Criminal Minds: "Amplification"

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The Umbrella Academy is in my "pile" of as-yet-not-watched shows.

Just finished Umbrella Academy season 3. I quite enjoyed it, especially the central puzzle, and that the latter half of the season was only 10 characters in a claustrophobic setting. That made it feel a little like a play, and forced a lot of character interaction and growth.

I don't think my wife enjoyed it all that much, though.

Coincidentally, the Popeye cartoon "Olive Oyl for President" (1948) and the Our Gang short "Election Daze" (1943) in which [SPOILER] Janet is elected club president over Froggy and Mickey. [END SPOILER] Both are relevant today.

Been re-watching Matt Smith Doctor Who.

Captain Comics said:

I assumed that the seasons were six episodes each because each season would cover one book. Yes? No?

I don’t own the Hillerman books. One source called my attention to Dark Winds season 1 not being based on the book titled Dark Wind (singular), but on events from the books Listening Woman and People of Darkness. Reading the plot summaries for these two books, that seems to be the case. According to Wikipedia, People of Darkness (the fourth book) had the first appearance of Jim Chee. In the series titles, they prominently identify Robert Redford and George R.R. Martin as producers. Martin’s previous series, Game of Thrones, took its name from a single book. I think they are doing more or less the same thing with Dark Winds.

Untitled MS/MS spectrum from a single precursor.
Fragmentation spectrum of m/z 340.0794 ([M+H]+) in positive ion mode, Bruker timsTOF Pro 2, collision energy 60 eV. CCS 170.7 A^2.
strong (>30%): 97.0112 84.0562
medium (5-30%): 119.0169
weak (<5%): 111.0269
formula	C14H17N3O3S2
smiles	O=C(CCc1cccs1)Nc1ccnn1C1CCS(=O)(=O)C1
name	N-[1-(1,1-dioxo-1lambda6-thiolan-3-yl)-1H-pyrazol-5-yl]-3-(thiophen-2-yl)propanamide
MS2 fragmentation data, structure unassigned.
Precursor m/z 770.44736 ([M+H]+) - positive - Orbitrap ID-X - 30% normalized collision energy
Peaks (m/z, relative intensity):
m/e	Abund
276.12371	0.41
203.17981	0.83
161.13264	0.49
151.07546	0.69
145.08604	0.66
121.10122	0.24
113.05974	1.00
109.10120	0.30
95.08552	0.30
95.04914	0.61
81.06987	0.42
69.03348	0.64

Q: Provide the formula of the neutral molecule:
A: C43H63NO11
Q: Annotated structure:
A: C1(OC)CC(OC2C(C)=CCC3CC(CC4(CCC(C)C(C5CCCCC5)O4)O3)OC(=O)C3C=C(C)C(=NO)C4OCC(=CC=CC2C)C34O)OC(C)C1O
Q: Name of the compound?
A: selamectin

The only thing I don't like about the show is that their on-screen translation of Navajo in light/medium blue, which is hard to make out against the background. 

Also from Wikipedia:

"Redford previously produced four other adaptions of the Leaphorn & Chee series: The Dark Wind (1991), Skinwalkers (2002), Coyote Waits (2003), and A Thief of Time (2004)."

Good to know, Richard.Thanks!

FLASH GORDON: It has now been eight years since I last watched the Flash Gordon serials, but I failed to take my own advice, namely, to watch the third one second or, better still, just skip the second one entirely. As a matter of opinion, the only one that's really worth watching is the first. 

POPEYE: I am all thr way through the 1940s now, and it appears that's where the series stops (the series of DVDs, I mean; not the series of theatrical cartoons). I grew up (in the '70s) watching the cartoons from the '60s, and they sucked hard. I was able to find a DVD of '60s cartoons, but the entire decade of the '50s seems to have been skipped for some reason. (The final  DVD of '40s cartoons was released in 2019.) In the '60s ones, Bluto had been replaced by Brutus and Popeye was occasionally shown to have two eyes. I thought that was purely a sixties thing but, no, a surprised Popeye in one of the 1949 cartoons revealed he had two eyes, making him "Squinteye" instead of Popeye. I remember three of the early ones specifically: once he blew smoke out his eye hole; another time he whistled through it; a third time he spat through it. I guess having a character missing an eyeball was too upsetting for the kids of the '60s (although it was perfectly fine for their parents).